April 20, 2024

French System Tints View of the Strauss-Kahn Case

PARIS — The sexual assault case against Dominique Strauss-Kahn, which continues to crowd out much other news here, is becoming something of a civics lesson in American justice — one that has inspired both biting criticism and some respect.

Legal experts say much of the consternation here over what many consider rough treatment in the news media and the courts is rooted in a general unfamiliarity with an American justice system that differs profoundly — in procedure, tone and philosophy — from the French model.

“There is an aspect of pageantry that we don’t have in our country,” said Judge Marie-Blanche Régnier, who is national secretary of a French magistrates trade union.

While the American justice system has its origins in British common law and involves ordinary citizens at almost every level, the French judicial system is rooted in the Napoleonic Code and is largely conducted behind closed doors. Suspects are typically ushered into courthouses through discrete side entrances, out of view of the public.

State-appointed magistrates prosecute and pass judgment in most trials without the oversight of citizen jurors, who serve only in the most serious cases. In such cases, formal charges come — if they come — only after a lengthy inquest by an investigating judge, who collects evidence on behalf of both the prosecution and defense before determining if a trial is warranted.

And in further contrast to the American system, investigating magistrates are legally bound to secrecy during an inquest.

All too often, critics say, the French system allows cases against well-known people to go nowhere or result in reduced charges without explanation. “For the powerful,” Judge Régnier said, “there is a treatment that can be different.”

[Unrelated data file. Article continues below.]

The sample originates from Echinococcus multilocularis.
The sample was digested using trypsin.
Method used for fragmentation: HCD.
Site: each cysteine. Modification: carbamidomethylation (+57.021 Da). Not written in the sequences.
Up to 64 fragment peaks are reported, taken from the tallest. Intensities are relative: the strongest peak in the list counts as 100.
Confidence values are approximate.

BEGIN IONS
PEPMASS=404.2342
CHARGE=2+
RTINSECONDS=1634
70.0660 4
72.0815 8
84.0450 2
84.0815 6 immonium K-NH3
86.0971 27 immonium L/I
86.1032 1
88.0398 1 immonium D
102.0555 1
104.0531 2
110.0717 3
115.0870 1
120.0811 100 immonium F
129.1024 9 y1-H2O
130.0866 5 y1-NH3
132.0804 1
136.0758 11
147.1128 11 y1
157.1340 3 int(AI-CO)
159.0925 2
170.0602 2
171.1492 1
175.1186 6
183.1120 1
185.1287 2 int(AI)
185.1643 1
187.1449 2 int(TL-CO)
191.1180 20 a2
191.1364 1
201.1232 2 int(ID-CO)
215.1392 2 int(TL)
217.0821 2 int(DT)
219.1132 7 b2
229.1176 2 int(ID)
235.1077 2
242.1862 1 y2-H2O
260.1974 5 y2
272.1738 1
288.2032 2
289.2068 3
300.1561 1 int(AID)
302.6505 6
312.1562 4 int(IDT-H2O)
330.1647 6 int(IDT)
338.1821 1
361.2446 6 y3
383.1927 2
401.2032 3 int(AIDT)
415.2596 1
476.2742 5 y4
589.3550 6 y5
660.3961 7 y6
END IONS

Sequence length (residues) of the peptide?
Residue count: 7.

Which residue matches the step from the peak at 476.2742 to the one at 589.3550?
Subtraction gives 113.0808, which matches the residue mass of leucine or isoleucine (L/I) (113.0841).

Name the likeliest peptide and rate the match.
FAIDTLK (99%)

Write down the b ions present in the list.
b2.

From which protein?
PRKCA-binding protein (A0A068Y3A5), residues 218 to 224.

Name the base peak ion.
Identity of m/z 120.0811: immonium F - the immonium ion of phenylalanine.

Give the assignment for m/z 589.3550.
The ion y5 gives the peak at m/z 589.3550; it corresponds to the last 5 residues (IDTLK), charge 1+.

Because the magistrates are considered impartial investigators, and are tasked with seeking the truth without bias, the defense typically does not conduct a separate investigation.

Building their arguments primarily on evidence collected by investigating magistrates, and only rarely introducing significant evidence of their own, French lawyers seldom attack the credibility of witnesses or plaintiffs, a common tactic in American court cases.

“We’re going to see the man who could have been the embodiment of the French left obligated — because it’s the American judicial system that wants it — to crush this woman,” Jean-Dominique Merchet, a deputy editor at the weekly magazine Marianne, said on France Info radio. “It’s going to be terrifying.”

Much also has been made here of the 74-year sentence that Mr. Strauss-Kahn, who stepped down as the managing director of the International Monetary Fund, could face if convicted on all counts. American audiences pay little heed to such numbers. But French law puts far stricter limits on sentencing, and discrepancies between maximum terms and sentences as they are handed down are often less drastic.

Noting that the Manhattan district attorney is elected, many French also see the influence of politics in the muscular approach taken toward Mr. Strauss-Kahn, accused by a hotel housekeeper of attacking her in his room.

The “deliberate destruction” of Mr. Strauss-Kahn would probably be a “very winning” electoral strategy, Robert Badinter, a Socialist senator and former justice minister, said on France Inter radio.

Bradley D. Simon, a New York defense lawyer and former federal prosecutor, said some American lawyers also disliked the “theatrics of the criminal justice system.”

But he rejected French assertions that Mr. Strauss-Kahn had been unfairly singled out. Rather, Mr. Simon said, he is being “treated as badly as everyone else.”

The European Court of Human Rights has repeatedly criticized the French judiciary as lacking independence.

Writing on his blog after Mr. Strauss-Kahn was arrested, the respected Paris magistrate Philippe Bilger praised the diligence of an American system that “does not hesitate to apprehend even the most emblematic personalities with lightning speed.”

In France, he said, such people “would have had the time to prepare their truth or their lie.”

Article source: http://www.nytimes.com/2011/05/29/world/europe/29france.html?partner=rss&emc=rss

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